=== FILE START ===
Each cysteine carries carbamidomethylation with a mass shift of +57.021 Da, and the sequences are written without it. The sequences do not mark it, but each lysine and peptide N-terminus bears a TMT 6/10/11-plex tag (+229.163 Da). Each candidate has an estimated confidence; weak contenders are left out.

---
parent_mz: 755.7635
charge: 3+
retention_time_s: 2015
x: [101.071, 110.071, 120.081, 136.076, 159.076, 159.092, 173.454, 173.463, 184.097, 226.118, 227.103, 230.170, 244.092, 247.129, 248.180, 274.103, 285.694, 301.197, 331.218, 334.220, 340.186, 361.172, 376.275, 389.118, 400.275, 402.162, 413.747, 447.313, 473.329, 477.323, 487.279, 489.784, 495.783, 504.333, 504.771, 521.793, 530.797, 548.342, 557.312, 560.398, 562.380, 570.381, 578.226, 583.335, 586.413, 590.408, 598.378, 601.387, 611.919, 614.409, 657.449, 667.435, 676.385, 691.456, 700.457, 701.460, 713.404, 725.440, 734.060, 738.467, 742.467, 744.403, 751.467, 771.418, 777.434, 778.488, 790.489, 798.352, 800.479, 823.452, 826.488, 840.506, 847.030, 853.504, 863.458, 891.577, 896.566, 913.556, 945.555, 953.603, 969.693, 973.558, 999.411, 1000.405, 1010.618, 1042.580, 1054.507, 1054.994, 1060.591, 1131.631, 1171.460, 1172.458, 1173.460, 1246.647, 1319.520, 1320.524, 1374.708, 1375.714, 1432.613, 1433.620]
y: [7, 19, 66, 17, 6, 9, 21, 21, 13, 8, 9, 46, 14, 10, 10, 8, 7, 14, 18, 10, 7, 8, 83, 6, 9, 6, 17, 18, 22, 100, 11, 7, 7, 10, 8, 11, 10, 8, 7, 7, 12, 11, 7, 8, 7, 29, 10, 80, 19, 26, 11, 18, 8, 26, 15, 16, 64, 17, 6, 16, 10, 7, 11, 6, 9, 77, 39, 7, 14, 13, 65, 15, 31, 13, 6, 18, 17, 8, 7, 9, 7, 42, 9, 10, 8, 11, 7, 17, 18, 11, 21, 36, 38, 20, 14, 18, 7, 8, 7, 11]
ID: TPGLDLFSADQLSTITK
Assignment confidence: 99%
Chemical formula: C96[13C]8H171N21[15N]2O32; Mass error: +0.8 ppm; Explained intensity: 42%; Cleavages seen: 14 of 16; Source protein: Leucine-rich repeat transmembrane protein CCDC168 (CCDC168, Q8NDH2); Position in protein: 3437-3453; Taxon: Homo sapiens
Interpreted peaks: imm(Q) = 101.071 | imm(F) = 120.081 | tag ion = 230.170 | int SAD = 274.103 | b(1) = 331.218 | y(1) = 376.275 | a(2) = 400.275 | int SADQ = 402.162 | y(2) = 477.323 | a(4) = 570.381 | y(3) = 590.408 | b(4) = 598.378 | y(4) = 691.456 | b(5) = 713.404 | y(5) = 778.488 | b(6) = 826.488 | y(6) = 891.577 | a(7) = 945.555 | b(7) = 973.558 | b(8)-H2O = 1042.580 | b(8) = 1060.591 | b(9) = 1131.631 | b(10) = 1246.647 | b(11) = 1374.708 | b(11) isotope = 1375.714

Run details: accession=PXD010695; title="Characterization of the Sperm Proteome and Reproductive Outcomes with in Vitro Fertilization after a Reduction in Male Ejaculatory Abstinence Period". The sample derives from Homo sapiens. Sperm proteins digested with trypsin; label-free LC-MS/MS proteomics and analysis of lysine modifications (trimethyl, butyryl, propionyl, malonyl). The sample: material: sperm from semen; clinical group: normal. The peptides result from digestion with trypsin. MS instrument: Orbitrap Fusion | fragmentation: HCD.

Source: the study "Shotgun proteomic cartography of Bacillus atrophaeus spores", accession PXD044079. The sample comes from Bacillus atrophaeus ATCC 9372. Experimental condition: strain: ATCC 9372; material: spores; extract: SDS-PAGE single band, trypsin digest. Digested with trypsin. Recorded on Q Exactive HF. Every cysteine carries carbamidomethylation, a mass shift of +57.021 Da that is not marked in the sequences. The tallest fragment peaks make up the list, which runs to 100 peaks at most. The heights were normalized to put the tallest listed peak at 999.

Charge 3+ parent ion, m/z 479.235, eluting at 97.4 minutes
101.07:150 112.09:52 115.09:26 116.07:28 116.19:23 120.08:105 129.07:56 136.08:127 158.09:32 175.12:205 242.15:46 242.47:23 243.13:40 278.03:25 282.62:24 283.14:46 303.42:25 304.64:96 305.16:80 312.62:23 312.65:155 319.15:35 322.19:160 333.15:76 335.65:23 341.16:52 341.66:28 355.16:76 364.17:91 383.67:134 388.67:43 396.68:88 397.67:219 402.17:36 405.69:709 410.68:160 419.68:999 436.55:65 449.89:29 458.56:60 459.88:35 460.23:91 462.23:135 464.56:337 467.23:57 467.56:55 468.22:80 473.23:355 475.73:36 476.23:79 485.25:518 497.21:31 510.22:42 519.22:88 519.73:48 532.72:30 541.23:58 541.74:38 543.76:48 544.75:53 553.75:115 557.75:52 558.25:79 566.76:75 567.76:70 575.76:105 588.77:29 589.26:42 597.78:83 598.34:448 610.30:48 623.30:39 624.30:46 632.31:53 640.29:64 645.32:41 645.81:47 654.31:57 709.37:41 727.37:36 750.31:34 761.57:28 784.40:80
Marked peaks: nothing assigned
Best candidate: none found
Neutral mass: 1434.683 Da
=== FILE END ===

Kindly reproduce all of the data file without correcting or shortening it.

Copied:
Each cysteine carries carbamidomethylation with a mass shift of +57.021 Da, and the sequences are written without it. The sequences do not mark it, but each lysine and peptide N-terminus bears a TMT 6/10/11-plex tag (+229.163 Da). Each candidate has an estimated confidence; weak contenders are left out.

---
parent_mz: 755.7635
charge: 3+
retention_time_s: 2015
x: [101.071, 110.071, 120.081, 136.076, 159.076, 159.092, 173.454, 173.463, 184.097, 226.118, 227.103, 230.170, 244.092, 247.129, 248.180, 274.103, 285.694, 301.197, 331.218, 334.220, 340.186, 361.172, 376.275, 389.118, 400.275, 402.162, 413.747, 447.313, 473.329, 477.323, 487.279, 489.784, 495.783, 504.333, 504.771, 521.793, 530.797, 548.342, 557.312, 560.398, 562.380, 570.381, 578.226, 583.335, 586.413, 590.408, 598.378, 601.387, 611.919, 614.409, 657.449, 667.435, 676.385, 691.456, 700.457, 701.460, 713.404, 725.440, 734.060, 738.467, 742.467, 744.403, 751.467, 771.418, 777.434, 778.488, 790.489, 798.352, 800.479, 823.452, 826.488, 840.506, 847.030, 853.504, 863.458, 891.577, 896.566, 913.556, 945.555, 953.603, 969.693, 973.558, 999.411, 1000.405, 1010.618, 1042.580, 1054.507, 1054.994, 1060.591, 1131.631, 1171.460, 1172.458, 1173.460, 1246.647, 1319.520, 1320.524, 1374.708, 1375.714, 1432.613, 1433.620]
y: [7, 19, 66, 17, 6, 9, 21, 21, 13, 8, 9, 46, 14, 10, 10, 8, 7, 14, 18, 10, 7, 8, 83, 6, 9, 6, 17, 18, 22, 100, 11, 7, 7, 10, 8, 11, 10, 8, 7, 7, 12, 11, 7, 8, 7, 29, 10, 80, 19, 26, 11, 18, 8, 26, 15, 16, 64, 17, 6, 16, 10, 7, 11, 6, 9, 77, 39, 7, 14, 13, 65, 15, 31, 13, 6, 18, 17, 8, 7, 9, 7, 42, 9, 10, 8, 11, 7, 17, 18, 11, 21, 36, 38, 20, 14, 18, 7, 8, 7, 11]
ID: TPGLDLFSADQLSTITK
Assignment confidence: 99%
Chemical formula: C96[13C]8H171N21[15N]2O32; Mass error: +0.8 ppm; Explained intensity: 42%; Cleavages seen: 14 of 16; Source protein: Leucine-rich repeat transmembrane protein CCDC168 (CCDC168, Q8NDH2); Position in protein: 3437-3453; Taxon: Homo sapiens
Interpreted peaks: imm(Q) = 101.071 | imm(F) = 120.081 | tag ion = 230.170 | int SAD = 274.103 | b(1) = 331.218 | y(1) = 376.275 | a(2) = 400.275 | int SADQ = 402.162 | y(2) = 477.323 | a(4) = 570.381 | y(3) = 590.408 | b(4) = 598.378 | y(4) = 691.456 | b(5) = 713.404 | y(5) = 778.488 | b(6) = 826.488 | y(6) = 891.577 | a(7) = 945.555 | b(7) = 973.558 | b(8)-H2O = 1042.580 | b(8) = 1060.591 | b(9) = 1131.631 | b(10) = 1246.647 | b(11) = 1374.708 | b(11) isotope = 1375.714

Run details: accession=PXD010695; title="Characterization of the Sperm Proteome and Reproductive Outcomes with in Vitro Fertilization after a Reduction in Male Ejaculatory Abstinence Period". The sample derives from Homo sapiens. Sperm proteins digested with trypsin; label-free LC-MS/MS proteomics and analysis of lysine modifications (trimethyl, butyryl, propionyl, malonyl). The sample: material: sperm from semen; clinical group: normal. The peptides result from digestion with trypsin. MS instrument: Orbitrap Fusion | fragmentation: HCD.

Source: the study "Shotgun proteomic cartography of Bacillus atrophaeus spores", accession PXD044079. The sample comes from Bacillus atrophaeus ATCC 9372. Experimental condition: strain: ATCC 9372; material: spores; extract: SDS-PAGE single band, trypsin digest. Digested with trypsin. Recorded on Q Exactive HF. Every cysteine carries carbamidomethylation, a mass shift of +57.021 Da that is not marked in the sequences. The tallest fragment peaks make up the list, which runs to 100 peaks at most. The heights were normalized to put the tallest listed peak at 999.

Charge 3+ parent ion, m/z 479.235, eluting at 97.4 minutes
101.07:150 112.09:52 115.09:26 116.07:28 116.19:23 120.08:105 129.07:56 136.08:127 158.09:32 175.12:205 242.15:46 242.47:23 243.13:40 278.03:25 282.62:24 283.14:46 303.42:25 304.64:96 305.16:80 312.62:23 312.65:155 319.15:35 322.19:160 333.15:76 335.65:23 341.16:52 341.66:28 355.16:76 364.17:91 383.67:134 388.67:43 396.68:88 397.67:219 402.17:36 405.69:709 410.68:160 419.68:999 436.55:65 449.89:29 458.56:60 459.88:35 460.23:91 462.23:135 464.56:337 467.23:57 467.56:55 468.22:80 473.23:355 475.73:36 476.23:79 485.25:518 497.21:31 510.22:42 519.22:88 519.73:48 532.72:30 541.23:58 541.74:38 543.76:48 544.75:53 553.75:115 557.75:52 558.25:79 566.76:75 567.76:70 575.76:105 588.77:29 589.26:42 597.78:83 598.34:448 610.30:48 623.30:39 624.30:46 632.31:53 640.29:64 645.32:41 645.81:47 654.31:57 709.37:41 727.37:36 750.31:34 761.57:28 784.40:80
Marked peaks: nothing assigned
Best candidate: none found
Neutral mass: 1434.683 Da